Monday, October 30, 2017

It's time to Firefox again


On a previous post, I listed ways we are being tracked without consent by search engines, browsers, mobile apps, social networks, TVs, games, devices, etc. Hopefully by now, you understand why we all should be concerned with security, ethics and privacy.

But before we discuss privacy and why we should reconsider Firefox, I thought it would be interesting to do a quick recap on web browsers, this omnipresent tool in our lives.

Market Share

Today, Firefox has about 13% market share. A huge decrease if we consider that it originates from Netscape, which had close to 80% of the market two decades ago.

Source: https://www.statista.com/statistics/268254/market-share-of-internet-browsers-worldwide-since-2009/

To understand how that happen, let's take a quick look at the browser market history

The First Browser War

Back in 1995, Netscape sailed in calm waters until a Internet Explorer 1.0 was released by Microsoft. That was the beginning of what's called the first browser wars.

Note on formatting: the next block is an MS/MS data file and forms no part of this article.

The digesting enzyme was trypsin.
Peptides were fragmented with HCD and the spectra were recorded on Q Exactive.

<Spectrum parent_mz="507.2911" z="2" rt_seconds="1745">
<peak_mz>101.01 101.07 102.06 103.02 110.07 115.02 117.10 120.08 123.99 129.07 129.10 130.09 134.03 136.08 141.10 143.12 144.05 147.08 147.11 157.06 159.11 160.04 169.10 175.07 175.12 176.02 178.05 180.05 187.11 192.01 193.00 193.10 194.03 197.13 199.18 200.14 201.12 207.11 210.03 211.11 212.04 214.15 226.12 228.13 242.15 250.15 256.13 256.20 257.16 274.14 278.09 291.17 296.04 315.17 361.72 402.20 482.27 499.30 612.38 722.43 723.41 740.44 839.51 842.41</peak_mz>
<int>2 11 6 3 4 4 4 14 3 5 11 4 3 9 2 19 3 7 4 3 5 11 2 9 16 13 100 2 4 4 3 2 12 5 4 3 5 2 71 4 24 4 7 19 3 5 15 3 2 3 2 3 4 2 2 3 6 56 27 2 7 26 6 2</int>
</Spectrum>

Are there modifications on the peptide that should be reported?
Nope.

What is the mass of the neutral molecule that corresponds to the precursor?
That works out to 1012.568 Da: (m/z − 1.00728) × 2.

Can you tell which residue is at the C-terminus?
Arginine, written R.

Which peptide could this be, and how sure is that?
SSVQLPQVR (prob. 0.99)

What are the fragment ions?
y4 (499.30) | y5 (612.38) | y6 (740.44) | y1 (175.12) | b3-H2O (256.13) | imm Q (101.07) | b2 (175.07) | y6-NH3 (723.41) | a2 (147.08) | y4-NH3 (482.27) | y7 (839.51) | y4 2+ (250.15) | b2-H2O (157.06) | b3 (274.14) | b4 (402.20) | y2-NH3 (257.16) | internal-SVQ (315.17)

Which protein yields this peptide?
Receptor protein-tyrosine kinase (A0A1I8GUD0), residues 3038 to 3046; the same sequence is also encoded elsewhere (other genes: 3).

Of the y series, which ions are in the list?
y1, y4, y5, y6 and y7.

According to Wikipedia:
  • By mid-1995, Netscape Navigator was the most widely used web browser and Microsoft had licensed Mosaic to create Internet Explorer 1.0 which it had released as part of the Microsoft Windows 95 Plus! Pack in August.
  • Internet Explorer 2.0 was released as a free download three months later. Unlike Netscape Navigator it was available to all Windows users for free, even commercial companies.
  • Internet Explorer 4 changed the tides of the browser wars. It was integrated into Microsoft Windows, which gave it a large installation base.

Quickly, the Windows-IE integration brought excellent results to Redmond. Now, Microsoft had two advantages in the browser market:
  • Resources - Microsoft had way more financial resources than the relatively small company that essentially had a single product (Netscape Navigator)
  • IE was bundled with Windows - since Windows had over 90% share of the desktop operating system market, IE quickly gained adoption.

Fast dominance, Slow innovation